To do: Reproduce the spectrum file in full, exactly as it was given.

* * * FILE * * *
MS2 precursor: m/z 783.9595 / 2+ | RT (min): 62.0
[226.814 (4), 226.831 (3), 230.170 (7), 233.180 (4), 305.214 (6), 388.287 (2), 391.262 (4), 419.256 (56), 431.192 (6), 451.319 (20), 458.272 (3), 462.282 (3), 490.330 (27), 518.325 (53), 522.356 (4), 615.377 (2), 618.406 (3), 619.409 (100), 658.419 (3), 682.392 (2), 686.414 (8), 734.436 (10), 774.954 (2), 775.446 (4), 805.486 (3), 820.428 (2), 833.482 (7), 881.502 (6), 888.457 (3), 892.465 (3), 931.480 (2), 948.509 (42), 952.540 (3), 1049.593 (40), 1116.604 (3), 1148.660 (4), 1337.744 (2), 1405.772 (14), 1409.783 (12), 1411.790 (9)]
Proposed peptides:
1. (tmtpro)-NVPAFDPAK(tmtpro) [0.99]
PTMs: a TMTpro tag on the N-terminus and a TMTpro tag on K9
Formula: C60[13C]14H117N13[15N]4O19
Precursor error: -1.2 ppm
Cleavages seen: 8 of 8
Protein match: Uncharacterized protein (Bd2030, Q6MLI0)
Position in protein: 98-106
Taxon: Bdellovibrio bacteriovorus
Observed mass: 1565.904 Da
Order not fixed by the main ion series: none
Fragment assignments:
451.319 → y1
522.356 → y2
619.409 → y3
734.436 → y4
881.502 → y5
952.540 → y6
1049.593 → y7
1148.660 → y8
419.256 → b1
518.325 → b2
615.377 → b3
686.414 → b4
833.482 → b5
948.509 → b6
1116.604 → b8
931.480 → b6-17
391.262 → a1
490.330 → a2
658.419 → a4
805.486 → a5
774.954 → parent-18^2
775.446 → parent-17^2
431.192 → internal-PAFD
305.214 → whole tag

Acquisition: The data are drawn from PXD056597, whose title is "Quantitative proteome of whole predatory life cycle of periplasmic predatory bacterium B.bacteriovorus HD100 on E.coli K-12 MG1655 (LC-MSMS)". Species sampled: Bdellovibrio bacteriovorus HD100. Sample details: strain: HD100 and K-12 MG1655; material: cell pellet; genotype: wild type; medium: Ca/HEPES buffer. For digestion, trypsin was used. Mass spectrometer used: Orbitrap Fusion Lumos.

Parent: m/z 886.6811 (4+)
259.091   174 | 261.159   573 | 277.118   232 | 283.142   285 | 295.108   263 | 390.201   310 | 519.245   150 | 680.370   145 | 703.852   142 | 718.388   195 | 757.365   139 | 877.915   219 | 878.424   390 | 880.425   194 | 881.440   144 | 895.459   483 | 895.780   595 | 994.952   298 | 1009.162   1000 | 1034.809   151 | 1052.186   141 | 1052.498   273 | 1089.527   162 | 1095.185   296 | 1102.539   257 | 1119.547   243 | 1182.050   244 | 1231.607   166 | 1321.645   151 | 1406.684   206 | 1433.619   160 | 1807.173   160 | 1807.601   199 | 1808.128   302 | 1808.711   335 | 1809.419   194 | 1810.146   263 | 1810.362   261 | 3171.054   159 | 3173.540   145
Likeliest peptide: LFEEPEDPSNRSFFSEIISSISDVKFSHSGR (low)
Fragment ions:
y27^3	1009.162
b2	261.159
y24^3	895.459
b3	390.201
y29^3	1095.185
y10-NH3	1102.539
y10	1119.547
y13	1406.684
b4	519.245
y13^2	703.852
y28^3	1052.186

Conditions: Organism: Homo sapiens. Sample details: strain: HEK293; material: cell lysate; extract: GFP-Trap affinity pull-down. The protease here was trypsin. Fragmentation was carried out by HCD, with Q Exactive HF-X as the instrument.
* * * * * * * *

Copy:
MS2 precursor: m/z 783.9595 / 2+ | RT (min): 62.0
[226.814 (4), 226.831 (3), 230.170 (7), 233.180 (4), 305.214 (6), 388.287 (2), 391.262 (4), 419.256 (56), 431.192 (6), 451.319 (20), 458.272 (3), 462.282 (3), 490.330 (27), 518.325 (53), 522.356 (4), 615.377 (2), 618.406 (3), 619.409 (100), 658.419 (3), 682.392 (2), 686.414 (8), 734.436 (10), 774.954 (2), 775.446 (4), 805.486 (3), 820.428 (2), 833.482 (7), 881.502 (6), 888.457 (3), 892.465 (3), 931.480 (2), 948.509 (42), 952.540 (3), 1049.593 (40), 1116.604 (3), 1148.660 (4), 1337.744 (2), 1405.772 (14), 1409.783 (12), 1411.790 (9)]
Proposed peptides:
1. (tmtpro)-NVPAFDPAK(tmtpro) [0.99]
PTMs: a TMTpro tag on the N-terminus and a TMTpro tag on K9
Formula: C60[13C]14H117N13[15N]4O19
Precursor error: -1.2 ppm
Cleavages seen: 8 of 8
Protein match: Uncharacterized protein (Bd2030, Q6MLI0)
Position in protein: 98-106
Taxon: Bdellovibrio bacteriovorus
Observed mass: 1565.904 Da
Order not fixed by the main ion series: none
Fragment assignments:
451.319 → y1
522.356 → y2
619.409 → y3
734.436 → y4
881.502 → y5
952.540 → y6
1049.593 → y7
1148.660 → y8
419.256 → b1
518.325 → b2
615.377 → b3
686.414 → b4
833.482 → b5
948.509 → b6
1116.604 → b8
931.480 → b6-17
391.262 → a1
490.330 → a2
658.419 → a4
805.486 → a5
774.954 → parent-18^2
775.446 → parent-17^2
431.192 → internal-PAFD
305.214 → whole tag

Acquisition: The data are drawn from PXD056597, whose title is "Quantitative proteome of whole predatory life cycle of periplasmic predatory bacterium B.bacteriovorus HD100 on E.coli K-12 MG1655 (LC-MSMS)". Species sampled: Bdellovibrio bacteriovorus HD100. Sample details: strain: HD100 and K-12 MG1655; material: cell pellet; genotype: wild type; medium: Ca/HEPES buffer. For digestion, trypsin was used. Mass spectrometer used: Orbitrap Fusion Lumos.

Parent: m/z 886.6811 (4+)
259.091   174 | 261.159   573 | 277.118   232 | 283.142   285 | 295.108   263 | 390.201   310 | 519.245   150 | 680.370   145 | 703.852   142 | 718.388   195 | 757.365   139 | 877.915   219 | 878.424   390 | 880.425   194 | 881.440   144 | 895.459   483 | 895.780   595 | 994.952   298 | 1009.162   1000 | 1034.809   151 | 1052.186   141 | 1052.498   273 | 1089.527   162 | 1095.185   296 | 1102.539   257 | 1119.547   243 | 1182.050   244 | 1231.607   166 | 1321.645   151 | 1406.684   206 | 1433.619   160 | 1807.173   160 | 1807.601   199 | 1808.128   302 | 1808.711   335 | 1809.419   194 | 1810.146   263 | 1810.362   261 | 3171.054   159 | 3173.540   145
Likeliest peptide: LFEEPEDPSNRSFFSEIISSISDVKFSHSGR (low)
Fragment ions:
y27^3	1009.162
b2	261.159
y24^3	895.459
b3	390.201
y29^3	1095.185
y10-NH3	1102.539
y10	1119.547
y13	1406.684
b4	519.245
y13^2	703.852
y28^3	1052.186

Conditions: Organism: Homo sapiens. Sample details: strain: HEK293; material: cell lysate; extract: GFP-Trap affinity pull-down. The protease here was trypsin. Fragmentation was carried out by HCD, with Q Exactive HF-X as the instrument.